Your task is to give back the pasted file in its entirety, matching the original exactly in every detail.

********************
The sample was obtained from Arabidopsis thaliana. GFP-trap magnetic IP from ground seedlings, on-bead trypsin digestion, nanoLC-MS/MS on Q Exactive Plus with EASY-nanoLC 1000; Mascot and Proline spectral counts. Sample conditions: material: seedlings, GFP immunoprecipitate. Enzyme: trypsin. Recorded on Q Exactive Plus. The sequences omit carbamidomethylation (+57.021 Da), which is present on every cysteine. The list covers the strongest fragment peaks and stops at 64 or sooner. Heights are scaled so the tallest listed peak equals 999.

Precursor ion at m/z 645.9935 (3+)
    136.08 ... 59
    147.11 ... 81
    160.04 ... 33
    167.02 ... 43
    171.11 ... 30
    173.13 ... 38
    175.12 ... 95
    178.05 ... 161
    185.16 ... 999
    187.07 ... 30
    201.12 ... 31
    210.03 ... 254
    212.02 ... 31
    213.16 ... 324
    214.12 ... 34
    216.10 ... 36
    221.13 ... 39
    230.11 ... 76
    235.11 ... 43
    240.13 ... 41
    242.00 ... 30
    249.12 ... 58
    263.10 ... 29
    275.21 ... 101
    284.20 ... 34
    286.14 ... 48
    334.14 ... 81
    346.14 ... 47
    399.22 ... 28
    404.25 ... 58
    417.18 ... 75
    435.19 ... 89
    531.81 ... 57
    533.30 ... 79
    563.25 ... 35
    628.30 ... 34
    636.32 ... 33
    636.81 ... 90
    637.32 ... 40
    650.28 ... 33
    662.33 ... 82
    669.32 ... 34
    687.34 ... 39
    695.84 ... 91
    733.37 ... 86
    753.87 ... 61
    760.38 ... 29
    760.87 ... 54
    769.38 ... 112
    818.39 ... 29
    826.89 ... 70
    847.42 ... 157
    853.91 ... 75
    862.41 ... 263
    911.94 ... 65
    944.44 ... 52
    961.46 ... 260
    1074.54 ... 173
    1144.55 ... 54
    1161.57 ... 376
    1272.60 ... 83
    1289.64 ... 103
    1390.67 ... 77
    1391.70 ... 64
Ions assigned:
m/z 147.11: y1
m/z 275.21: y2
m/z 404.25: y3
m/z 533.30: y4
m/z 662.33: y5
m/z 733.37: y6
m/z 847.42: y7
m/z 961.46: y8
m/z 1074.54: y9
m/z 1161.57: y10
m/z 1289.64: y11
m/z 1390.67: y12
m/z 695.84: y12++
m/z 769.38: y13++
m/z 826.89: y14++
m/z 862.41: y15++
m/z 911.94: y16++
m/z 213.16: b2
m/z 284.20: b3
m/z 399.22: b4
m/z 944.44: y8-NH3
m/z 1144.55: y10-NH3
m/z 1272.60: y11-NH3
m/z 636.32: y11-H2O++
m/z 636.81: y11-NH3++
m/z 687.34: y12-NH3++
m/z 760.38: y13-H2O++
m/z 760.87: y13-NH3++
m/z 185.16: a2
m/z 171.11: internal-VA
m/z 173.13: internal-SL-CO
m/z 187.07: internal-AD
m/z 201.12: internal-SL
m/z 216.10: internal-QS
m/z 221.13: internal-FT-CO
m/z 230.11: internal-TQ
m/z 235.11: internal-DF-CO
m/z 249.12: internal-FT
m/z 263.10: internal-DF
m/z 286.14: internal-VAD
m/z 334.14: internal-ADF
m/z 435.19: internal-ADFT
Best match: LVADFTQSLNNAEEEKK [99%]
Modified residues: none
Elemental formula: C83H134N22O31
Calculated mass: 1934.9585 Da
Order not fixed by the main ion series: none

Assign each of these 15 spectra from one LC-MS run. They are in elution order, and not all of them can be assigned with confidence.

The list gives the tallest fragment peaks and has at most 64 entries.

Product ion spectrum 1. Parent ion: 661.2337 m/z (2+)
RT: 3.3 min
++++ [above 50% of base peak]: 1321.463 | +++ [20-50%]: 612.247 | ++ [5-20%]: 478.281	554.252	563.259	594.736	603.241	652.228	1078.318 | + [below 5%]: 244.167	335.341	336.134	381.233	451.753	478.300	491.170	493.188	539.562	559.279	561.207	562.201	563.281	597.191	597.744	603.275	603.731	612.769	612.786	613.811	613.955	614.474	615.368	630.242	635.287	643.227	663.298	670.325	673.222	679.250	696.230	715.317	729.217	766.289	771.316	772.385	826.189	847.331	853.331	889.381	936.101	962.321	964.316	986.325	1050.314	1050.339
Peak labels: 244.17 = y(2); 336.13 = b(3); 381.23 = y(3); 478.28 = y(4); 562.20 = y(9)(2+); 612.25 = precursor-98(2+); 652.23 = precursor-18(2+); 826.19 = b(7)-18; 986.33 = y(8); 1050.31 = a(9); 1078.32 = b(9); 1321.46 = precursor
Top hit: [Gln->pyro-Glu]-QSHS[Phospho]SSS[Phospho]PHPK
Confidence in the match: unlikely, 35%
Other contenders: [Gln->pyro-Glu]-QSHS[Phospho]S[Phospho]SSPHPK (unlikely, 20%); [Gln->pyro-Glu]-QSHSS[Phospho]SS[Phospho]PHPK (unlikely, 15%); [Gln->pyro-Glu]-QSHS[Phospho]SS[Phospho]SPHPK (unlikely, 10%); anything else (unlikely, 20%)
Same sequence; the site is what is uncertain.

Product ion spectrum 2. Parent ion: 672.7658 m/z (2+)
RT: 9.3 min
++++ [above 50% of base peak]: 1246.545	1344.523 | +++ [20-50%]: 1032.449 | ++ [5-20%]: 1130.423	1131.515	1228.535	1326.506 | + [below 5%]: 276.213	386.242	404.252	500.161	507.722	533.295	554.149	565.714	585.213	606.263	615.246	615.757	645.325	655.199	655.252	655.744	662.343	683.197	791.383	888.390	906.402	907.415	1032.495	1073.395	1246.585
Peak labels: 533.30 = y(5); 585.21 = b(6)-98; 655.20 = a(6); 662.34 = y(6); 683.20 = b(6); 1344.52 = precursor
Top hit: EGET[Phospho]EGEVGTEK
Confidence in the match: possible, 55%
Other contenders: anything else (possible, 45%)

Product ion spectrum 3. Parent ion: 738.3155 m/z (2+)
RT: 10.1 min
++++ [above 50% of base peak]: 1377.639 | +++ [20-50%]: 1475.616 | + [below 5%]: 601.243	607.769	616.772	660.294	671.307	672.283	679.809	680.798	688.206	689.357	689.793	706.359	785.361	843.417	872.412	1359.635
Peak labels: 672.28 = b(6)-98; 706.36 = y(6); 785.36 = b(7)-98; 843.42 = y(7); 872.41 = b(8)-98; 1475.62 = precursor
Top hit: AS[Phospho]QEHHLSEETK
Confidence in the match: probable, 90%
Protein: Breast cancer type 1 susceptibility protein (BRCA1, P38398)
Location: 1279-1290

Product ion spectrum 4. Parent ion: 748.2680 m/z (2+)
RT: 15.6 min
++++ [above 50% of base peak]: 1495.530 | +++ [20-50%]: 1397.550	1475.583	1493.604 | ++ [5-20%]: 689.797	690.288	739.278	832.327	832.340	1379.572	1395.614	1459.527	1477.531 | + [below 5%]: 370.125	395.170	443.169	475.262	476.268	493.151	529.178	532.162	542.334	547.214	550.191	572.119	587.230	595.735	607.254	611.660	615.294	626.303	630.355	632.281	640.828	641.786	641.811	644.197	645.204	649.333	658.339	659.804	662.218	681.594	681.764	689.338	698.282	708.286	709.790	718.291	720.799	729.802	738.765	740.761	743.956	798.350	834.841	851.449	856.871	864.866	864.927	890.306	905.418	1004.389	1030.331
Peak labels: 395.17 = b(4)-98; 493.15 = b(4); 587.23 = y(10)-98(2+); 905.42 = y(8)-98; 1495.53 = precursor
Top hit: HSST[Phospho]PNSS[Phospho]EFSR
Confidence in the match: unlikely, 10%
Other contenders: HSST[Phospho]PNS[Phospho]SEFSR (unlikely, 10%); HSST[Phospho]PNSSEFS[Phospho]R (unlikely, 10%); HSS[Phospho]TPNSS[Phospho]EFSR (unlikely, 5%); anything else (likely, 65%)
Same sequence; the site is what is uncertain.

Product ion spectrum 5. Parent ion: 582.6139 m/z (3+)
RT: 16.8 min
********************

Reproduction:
The sample was obtained from Arabidopsis thaliana. GFP-trap magnetic IP from ground seedlings, on-bead trypsin digestion, nanoLC-MS/MS on Q Exactive Plus with EASY-nanoLC 1000; Mascot and Proline spectral counts. Sample conditions: material: seedlings, GFP immunoprecipitate. Enzyme: trypsin. Recorded on Q Exactive Plus. The sequences omit carbamidomethylation (+57.021 Da), which is present on every cysteine. The list covers the strongest fragment peaks and stops at 64 or sooner. Heights are scaled so the tallest listed peak equals 999.

Precursor ion at m/z 645.9935 (3+)
    136.08 ... 59
    147.11 ... 81
    160.04 ... 33
    167.02 ... 43
    171.11 ... 30
    173.13 ... 38
    175.12 ... 95
    178.05 ... 161
    185.16 ... 999
    187.07 ... 30
    201.12 ... 31
    210.03 ... 254
    212.02 ... 31
    213.16 ... 324
    214.12 ... 34
    216.10 ... 36
    221.13 ... 39
    230.11 ... 76
    235.11 ... 43
    240.13 ... 41
    242.00 ... 30
    249.12 ... 58
    263.10 ... 29
    275.21 ... 101
    284.20 ... 34
    286.14 ... 48
    334.14 ... 81
    346.14 ... 47
    399.22 ... 28
    404.25 ... 58
    417.18 ... 75
    435.19 ... 89
    531.81 ... 57
    533.30 ... 79
    563.25 ... 35
    628.30 ... 34
    636.32 ... 33
    636.81 ... 90
    637.32 ... 40
    650.28 ... 33
    662.33 ... 82
    669.32 ... 34
    687.34 ... 39
    695.84 ... 91
    733.37 ... 86
    753.87 ... 61
    760.38 ... 29
    760.87 ... 54
    769.38 ... 112
    818.39 ... 29
    826.89 ... 70
    847.42 ... 157
    853.91 ... 75
    862.41 ... 263
    911.94 ... 65
    944.44 ... 52
    961.46 ... 260
    1074.54 ... 173
    1144.55 ... 54
    1161.57 ... 376
    1272.60 ... 83
    1289.64 ... 103
    1390.67 ... 77
    1391.70 ... 64
Ions assigned:
m/z 147.11: y1
m/z 275.21: y2
m/z 404.25: y3
m/z 533.30: y4
m/z 662.33: y5
m/z 733.37: y6
m/z 847.42: y7
m/z 961.46: y8
m/z 1074.54: y9
m/z 1161.57: y10
m/z 1289.64: y11
m/z 1390.67: y12
m/z 695.84: y12++
m/z 769.38: y13++
m/z 826.89: y14++
m/z 862.41: y15++
m/z 911.94: y16++
m/z 213.16: b2
m/z 284.20: b3
m/z 399.22: b4
m/z 944.44: y8-NH3
m/z 1144.55: y10-NH3
m/z 1272.60: y11-NH3
m/z 636.32: y11-H2O++
m/z 636.81: y11-NH3++
m/z 687.34: y12-NH3++
m/z 760.38: y13-H2O++
m/z 760.87: y13-NH3++
m/z 185.16: a2
m/z 171.11: internal-VA
m/z 173.13: internal-SL-CO
m/z 187.07: internal-AD
m/z 201.12: internal-SL
m/z 216.10: internal-QS
m/z 221.13: internal-FT-CO
m/z 230.11: internal-TQ
m/z 235.11: internal-DF-CO
m/z 249.12: internal-FT
m/z 263.10: internal-DF
m/z 286.14: internal-VAD
m/z 334.14: internal-ADF
m/z 435.19: internal-ADFT
Best match: LVADFTQSLNNAEEEKK [99%]
Modified residues: none
Elemental formula: C83H134N22O31
Calculated mass: 1934.9585 Da
Order not fixed by the main ion series: none

Assign each of these 15 spectra from one LC-MS run. They are in elution order, and not all of them can be assigned with confidence.

The list gives the tallest fragment peaks and has at most 64 entries.

Product ion spectrum 1. Parent ion: 661.2337 m/z (2+)
RT: 3.3 min
++++ [above 50% of base peak]: 1321.463 | +++ [20-50%]: 612.247 | ++ [5-20%]: 478.281	554.252	563.259	594.736	603.241	652.228	1078.318 | + [below 5%]: 244.167	335.341	336.134	381.233	451.753	478.300	491.170	493.188	539.562	559.279	561.207	562.201	563.281	597.191	597.744	603.275	603.731	612.769	612.786	613.811	613.955	614.474	615.368	630.242	635.287	643.227	663.298	670.325	673.222	679.250	696.230	715.317	729.217	766.289	771.316	772.385	826.189	847.331	853.331	889.381	936.101	962.321	964.316	986.325	1050.314	1050.339
Peak labels: 244.17 = y(2); 336.13 = b(3); 381.23 = y(3); 478.28 = y(4); 562.20 = y(9)(2+); 612.25 = precursor-98(2+); 652.23 = precursor-18(2+); 826.19 = b(7)-18; 986.33 = y(8); 1050.31 = a(9); 1078.32 = b(9); 1321.46 = precursor
Top hit: [Gln->pyro-Glu]-QSHS[Phospho]SSS[Phospho]PHPK
Confidence in the match: unlikely, 35%
Other contenders: [Gln->pyro-Glu]-QSHS[Phospho]S[Phospho]SSPHPK (unlikely, 20%); [Gln->pyro-Glu]-QSHSS[Phospho]SS[Phospho]PHPK (unlikely, 15%); [Gln->pyro-Glu]-QSHS[Phospho]SS[Phospho]SPHPK (unlikely, 10%); anything else (unlikely, 20%)
Same sequence; the site is what is uncertain.

Product ion spectrum 2. Parent ion: 672.7658 m/z (2+)
RT: 9.3 min
++++ [above 50% of base peak]: 1246.545	1344.523 | +++ [20-50%]: 1032.449 | ++ [5-20%]: 1130.423	1131.515	1228.535	1326.506 | + [below 5%]: 276.213	386.242	404.252	500.161	507.722	533.295	554.149	565.714	585.213	606.263	615.246	615.757	645.325	655.199	655.252	655.744	662.343	683.197	791.383	888.390	906.402	907.415	1032.495	1073.395	1246.585
Peak labels: 533.30 = y(5); 585.21 = b(6)-98; 655.20 = a(6); 662.34 = y(6); 683.20 = b(6); 1344.52 = precursor
Top hit: EGET[Phospho]EGEVGTEK
Confidence in the match: possible, 55%
Other contenders: anything else (possible, 45%)

Product ion spectrum 3. Parent ion: 738.3155 m/z (2+)
RT: 10.1 min
++++ [above 50% of base peak]: 1377.639 | +++ [20-50%]: 1475.616 | + [below 5%]: 601.243	607.769	616.772	660.294	671.307	672.283	679.809	680.798	688.206	689.357	689.793	706.359	785.361	843.417	872.412	1359.635
Peak labels: 672.28 = b(6)-98; 706.36 = y(6); 785.36 = b(7)-98; 843.42 = y(7); 872.41 = b(8)-98; 1475.62 = precursor
Top hit: AS[Phospho]QEHHLSEETK
Confidence in the match: probable, 90%
Protein: Breast cancer type 1 susceptibility protein (BRCA1, P38398)
Location: 1279-1290

Product ion spectrum 4. Parent ion: 748.2680 m/z (2+)
RT: 15.6 min
++++ [above 50% of base peak]: 1495.530 | +++ [20-50%]: 1397.550	1475.583	1493.604 | ++ [5-20%]: 689.797	690.288	739.278	832.327	832.340	1379.572	1395.614	1459.527	1477.531 | + [below 5%]: 370.125	395.170	443.169	475.262	476.268	493.151	529.178	532.162	542.334	547.214	550.191	572.119	587.230	595.735	607.254	611.660	615.294	626.303	630.355	632.281	640.828	641.786	641.811	644.197	645.204	649.333	658.339	659.804	662.218	681.594	681.764	689.338	698.282	708.286	709.790	718.291	720.799	729.802	738.765	740.761	743.956	798.350	834.841	851.449	856.871	864.866	864.927	890.306	905.418	1004.389	1030.331
Peak labels: 395.17 = b(4)-98; 493.15 = b(4); 587.23 = y(10)-98(2+); 905.42 = y(8)-98; 1495.53 = precursor
Top hit: HSST[Phospho]PNSS[Phospho]EFSR
Confidence in the match: unlikely, 10%
Other contenders: HSST[Phospho]PNS[Phospho]SEFSR (unlikely, 10%); HSST[Phospho]PNSSEFS[Phospho]R (unlikely, 10%); HSS[Phospho]TPNSS[Phospho]EFSR (unlikely, 5%); anything else (likely, 65%)
Same sequence; the site is what is uncertain.

Product ion spectrum 5. Parent ion: 582.6139 m/z (3+)
RT: 16.8 min